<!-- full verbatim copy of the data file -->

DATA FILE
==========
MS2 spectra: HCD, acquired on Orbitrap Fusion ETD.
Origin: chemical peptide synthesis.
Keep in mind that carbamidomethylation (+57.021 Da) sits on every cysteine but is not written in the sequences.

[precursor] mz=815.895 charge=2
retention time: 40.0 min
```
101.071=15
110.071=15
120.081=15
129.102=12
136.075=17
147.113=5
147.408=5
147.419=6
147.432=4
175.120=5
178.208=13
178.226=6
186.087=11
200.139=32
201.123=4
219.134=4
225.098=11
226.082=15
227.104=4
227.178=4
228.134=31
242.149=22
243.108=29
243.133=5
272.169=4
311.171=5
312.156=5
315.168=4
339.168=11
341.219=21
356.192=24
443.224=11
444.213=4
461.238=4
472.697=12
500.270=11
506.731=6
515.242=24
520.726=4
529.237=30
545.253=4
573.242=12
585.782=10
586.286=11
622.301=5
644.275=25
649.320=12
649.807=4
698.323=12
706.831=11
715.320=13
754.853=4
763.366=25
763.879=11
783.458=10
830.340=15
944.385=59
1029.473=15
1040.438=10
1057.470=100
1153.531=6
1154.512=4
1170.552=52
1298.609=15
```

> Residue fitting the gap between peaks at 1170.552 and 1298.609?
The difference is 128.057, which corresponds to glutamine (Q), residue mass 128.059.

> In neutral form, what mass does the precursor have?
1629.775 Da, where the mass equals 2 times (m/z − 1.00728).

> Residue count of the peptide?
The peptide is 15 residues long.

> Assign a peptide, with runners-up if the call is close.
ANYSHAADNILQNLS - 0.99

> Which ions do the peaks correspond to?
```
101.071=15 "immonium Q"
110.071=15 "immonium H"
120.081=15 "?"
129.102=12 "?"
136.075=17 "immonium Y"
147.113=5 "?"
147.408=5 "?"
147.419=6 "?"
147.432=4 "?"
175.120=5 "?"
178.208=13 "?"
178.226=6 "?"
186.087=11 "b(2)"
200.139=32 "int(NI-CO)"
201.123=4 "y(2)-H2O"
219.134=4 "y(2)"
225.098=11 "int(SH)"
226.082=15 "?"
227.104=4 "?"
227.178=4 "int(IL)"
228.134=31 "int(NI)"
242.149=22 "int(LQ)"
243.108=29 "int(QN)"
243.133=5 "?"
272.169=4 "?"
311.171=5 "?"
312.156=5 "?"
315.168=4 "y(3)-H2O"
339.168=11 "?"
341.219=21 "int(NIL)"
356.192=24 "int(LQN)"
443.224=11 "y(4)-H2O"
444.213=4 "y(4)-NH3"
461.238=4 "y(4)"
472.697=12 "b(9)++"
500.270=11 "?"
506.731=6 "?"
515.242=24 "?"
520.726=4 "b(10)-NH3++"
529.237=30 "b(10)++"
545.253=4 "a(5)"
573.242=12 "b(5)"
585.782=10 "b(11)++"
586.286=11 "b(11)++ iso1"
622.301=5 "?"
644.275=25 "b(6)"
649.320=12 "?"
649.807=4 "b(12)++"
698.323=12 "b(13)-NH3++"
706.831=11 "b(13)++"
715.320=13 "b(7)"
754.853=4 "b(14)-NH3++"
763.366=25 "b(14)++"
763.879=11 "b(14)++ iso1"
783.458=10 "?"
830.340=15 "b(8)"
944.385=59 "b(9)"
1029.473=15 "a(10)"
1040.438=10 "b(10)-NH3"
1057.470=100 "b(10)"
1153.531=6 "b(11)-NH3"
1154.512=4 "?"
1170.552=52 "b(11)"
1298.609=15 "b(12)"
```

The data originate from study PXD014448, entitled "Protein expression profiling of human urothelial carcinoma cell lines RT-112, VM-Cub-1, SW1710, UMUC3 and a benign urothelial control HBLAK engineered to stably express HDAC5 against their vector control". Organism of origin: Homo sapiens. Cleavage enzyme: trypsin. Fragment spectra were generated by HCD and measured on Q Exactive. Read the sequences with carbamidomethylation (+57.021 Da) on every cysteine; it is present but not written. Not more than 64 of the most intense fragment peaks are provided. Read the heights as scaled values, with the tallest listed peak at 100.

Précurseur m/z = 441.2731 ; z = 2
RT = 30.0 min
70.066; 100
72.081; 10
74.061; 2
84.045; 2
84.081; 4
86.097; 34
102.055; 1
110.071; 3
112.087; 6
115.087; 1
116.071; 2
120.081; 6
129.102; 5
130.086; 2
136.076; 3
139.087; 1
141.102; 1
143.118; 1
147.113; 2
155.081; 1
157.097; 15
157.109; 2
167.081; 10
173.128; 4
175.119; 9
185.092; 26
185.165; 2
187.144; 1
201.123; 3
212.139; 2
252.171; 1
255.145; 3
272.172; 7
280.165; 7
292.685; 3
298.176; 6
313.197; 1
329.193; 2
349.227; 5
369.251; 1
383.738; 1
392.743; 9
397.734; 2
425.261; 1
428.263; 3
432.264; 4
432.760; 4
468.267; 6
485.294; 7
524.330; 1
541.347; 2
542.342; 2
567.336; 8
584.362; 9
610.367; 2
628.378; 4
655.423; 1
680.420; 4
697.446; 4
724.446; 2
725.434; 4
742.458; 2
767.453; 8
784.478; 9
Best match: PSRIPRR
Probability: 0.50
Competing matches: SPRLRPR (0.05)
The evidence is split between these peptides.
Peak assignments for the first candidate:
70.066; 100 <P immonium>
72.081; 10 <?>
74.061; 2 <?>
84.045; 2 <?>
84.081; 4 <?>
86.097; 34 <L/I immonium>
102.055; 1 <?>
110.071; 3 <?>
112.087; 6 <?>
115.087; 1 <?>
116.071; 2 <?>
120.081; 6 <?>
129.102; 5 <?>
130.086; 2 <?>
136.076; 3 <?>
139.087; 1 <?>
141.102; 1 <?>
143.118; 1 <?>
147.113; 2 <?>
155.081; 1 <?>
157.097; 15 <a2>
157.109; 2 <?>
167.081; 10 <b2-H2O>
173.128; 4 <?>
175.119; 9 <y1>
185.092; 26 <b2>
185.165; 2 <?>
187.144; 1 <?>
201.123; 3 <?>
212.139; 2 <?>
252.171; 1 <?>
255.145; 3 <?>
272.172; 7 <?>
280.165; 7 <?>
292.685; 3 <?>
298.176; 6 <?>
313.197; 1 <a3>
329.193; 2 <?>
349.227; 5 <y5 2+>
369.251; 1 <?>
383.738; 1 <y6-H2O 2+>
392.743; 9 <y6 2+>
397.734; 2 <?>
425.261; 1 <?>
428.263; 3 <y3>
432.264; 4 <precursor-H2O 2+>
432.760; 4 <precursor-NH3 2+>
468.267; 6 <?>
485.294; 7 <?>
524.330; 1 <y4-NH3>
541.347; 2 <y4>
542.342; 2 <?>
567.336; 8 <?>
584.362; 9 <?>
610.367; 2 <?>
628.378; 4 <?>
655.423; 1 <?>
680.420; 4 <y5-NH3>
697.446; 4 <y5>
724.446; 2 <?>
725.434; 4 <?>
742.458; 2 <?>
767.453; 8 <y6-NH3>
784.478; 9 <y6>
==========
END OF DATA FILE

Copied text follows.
MS2 spectra: HCD, acquired on Orbitrap Fusion ETD.
Origin: chemical peptide synthesis.
Keep in mind that carbamidomethylation (+57.021 Da) sits on every cysteine but is not written in the sequences.

[precursor] mz=815.895 charge=2
retention time: 40.0 min
```
101.071=15
110.071=15
120.081=15
129.102=12
136.075=17
147.113=5
147.408=5
147.419=6
147.432=4
175.120=5
178.208=13
178.226=6
186.087=11
200.139=32
201.123=4
219.134=4
225.098=11
226.082=15
227.104=4
227.178=4
228.134=31
242.149=22
243.108=29
243.133=5
272.169=4
311.171=5
312.156=5
315.168=4
339.168=11
341.219=21
356.192=24
443.224=11
444.213=4
461.238=4
472.697=12
500.270=11
506.731=6
515.242=24
520.726=4
529.237=30
545.253=4
573.242=12
585.782=10
586.286=11
622.301=5
644.275=25
649.320=12
649.807=4
698.323=12
706.831=11
715.320=13
754.853=4
763.366=25
763.879=11
783.458=10
830.340=15
944.385=59
1029.473=15
1040.438=10
1057.470=100
1153.531=6
1154.512=4
1170.552=52
1298.609=15
```

> Residue fitting the gap between peaks at 1170.552 and 1298.609?
The difference is 128.057, which corresponds to glutamine (Q), residue mass 128.059.

> In neutral form, what mass does the precursor have?
1629.775 Da, where the mass equals 2 times (m/z − 1.00728).

> Residue count of the peptide?
The peptide is 15 residues long.

> Assign a peptide, with runners-up if the call is close.
ANYSHAADNILQNLS - 0.99

> Which ions do the peaks correspond to?
```
101.071=15 "immonium Q"
110.071=15 "immonium H"
120.081=15 "?"
129.102=12 "?"
136.075=17 "immonium Y"
147.113=5 "?"
147.408=5 "?"
147.419=6 "?"
147.432=4 "?"
175.120=5 "?"
178.208=13 "?"
178.226=6 "?"
186.087=11 "b(2)"
200.139=32 "int(NI-CO)"
201.123=4 "y(2)-H2O"
219.134=4 "y(2)"
225.098=11 "int(SH)"
226.082=15 "?"
227.104=4 "?"
227.178=4 "int(IL)"
228.134=31 "int(NI)"
242.149=22 "int(LQ)"
243.108=29 "int(QN)"
243.133=5 "?"
272.169=4 "?"
311.171=5 "?"
312.156=5 "?"
315.168=4 "y(3)-H2O"
339.168=11 "?"
341.219=21 "int(NIL)"
356.192=24 "int(LQN)"
443.224=11 "y(4)-H2O"
444.213=4 "y(4)-NH3"
461.238=4 "y(4)"
472.697=12 "b(9)++"
500.270=11 "?"
506.731=6 "?"
515.242=24 "?"
520.726=4 "b(10)-NH3++"
529.237=30 "b(10)++"
545.253=4 "a(5)"
573.242=12 "b(5)"
585.782=10 "b(11)++"
586.286=11 "b(11)++ iso1"
622.301=5 "?"
644.275=25 "b(6)"
649.320=12 "?"
649.807=4 "b(12)++"
698.323=12 "b(13)-NH3++"
706.831=11 "b(13)++"
715.320=13 "b(7)"
754.853=4 "b(14)-NH3++"
763.366=25 "b(14)++"
763.879=11 "b(14)++ iso1"
783.458=10 "?"
830.340=15 "b(8)"
944.385=59 "b(9)"
1029.473=15 "a(10)"
1040.438=10 "b(10)-NH3"
1057.470=100 "b(10)"
1153.531=6 "b(11)-NH3"
1154.512=4 "?"
1170.552=52 "b(11)"
1298.609=15 "b(12)"
```

The data originate from study PXD014448, entitled "Protein expression profiling of human urothelial carcinoma cell lines RT-112, VM-Cub-1, SW1710, UMUC3 and a benign urothelial control HBLAK engineered to stably express HDAC5 against their vector control". Organism of origin: Homo sapiens. Cleavage enzyme: trypsin. Fragment spectra were generated by HCD and measured on Q Exactive. Read the sequences with carbamidomethylation (+57.021 Da) on every cysteine; it is present but not written. Not more than 64 of the most intense fragment peaks are provided. Read the heights as scaled values, with the tallest listed peak at 100.

Précurseur m/z = 441.2731 ; z = 2
RT = 30.0 min
70.066; 100
72.081; 10
74.061; 2
84.045; 2
84.081; 4
86.097; 34
102.055; 1
110.071; 3
112.087; 6
115.087; 1
116.071; 2
120.081; 6
129.102; 5
130.086; 2
136.076; 3
139.087; 1
141.102; 1
143.118; 1
147.113; 2
155.081; 1
157.097; 15
157.109; 2
167.081; 10
173.128; 4
175.119; 9
185.092; 26
185.165; 2
187.144; 1
201.123; 3
212.139; 2
252.171; 1
255.145; 3
272.172; 7
280.165; 7
292.685; 3
298.176; 6
313.197; 1
329.193; 2
349.227; 5
369.251; 1
383.738; 1
392.743; 9
397.734; 2
425.261; 1
428.263; 3
432.264; 4
432.760; 4
468.267; 6
485.294; 7
524.330; 1
541.347; 2
542.342; 2
567.336; 8
584.362; 9
610.367; 2
628.378; 4
655.423; 1
680.420; 4
697.446; 4
724.446; 2
725.434; 4
742.458; 2
767.453; 8
784.478; 9
Best match: PSRIPRR
Probability: 0.50
Competing matches: SPRLRPR (0.05)
The evidence is split between these peptides.
Peak assignments for the first candidate:
70.066; 100 <P immonium>
72.081; 10 <?>
74.061; 2 <?>
84.045; 2 <?>
84.081; 4 <?>
86.097; 34 <L/I immonium>
102.055; 1 <?>
110.071; 3 <?>
112.087; 6 <?>
115.087; 1 <?>
116.071; 2 <?>
120.081; 6 <?>
129.102; 5 <?>
130.086; 2 <?>
136.076; 3 <?>
139.087; 1 <?>
141.102; 1 <?>
143.118; 1 <?>
147.113; 2 <?>
155.081; 1 <?>
157.097; 15 <a2>
157.109; 2 <?>
167.081; 10 <b2-H2O>
173.128; 4 <?>
175.119; 9 <y1>
185.092; 26 <b2>
185.165; 2 <?>
187.144; 1 <?>
201.123; 3 <?>
212.139; 2 <?>
252.171; 1 <?>
255.145; 3 <?>
272.172; 7 <?>
280.165; 7 <?>
292.685; 3 <?>
298.176; 6 <?>
313.197; 1 <a3>
329.193; 2 <?>
349.227; 5 <y5 2+>
369.251; 1 <?>
383.738; 1 <y6-H2O 2+>
392.743; 9 <y6 2+>
397.734; 2 <?>
425.261; 1 <?>
428.263; 3 <y3>
432.264; 4 <precursor-H2O 2+>
432.760; 4 <precursor-NH3 2+>
468.267; 6 <?>
485.294; 7 <?>
524.330; 1 <y4-NH3>
541.347; 2 <y4>
542.342; 2 <?>
567.336; 8 <?>
584.362; 9 <?>
610.367; 2 <?>
628.378; 4 <?>
655.423; 1 <?>
680.420; 4 <y5-NH3>
697.446; 4 <y5>
724.446; 2 <?>
725.434; 4 <?>
742.458; 2 <?>
767.453; 8 <y6-NH3>
784.478; 9 <y6>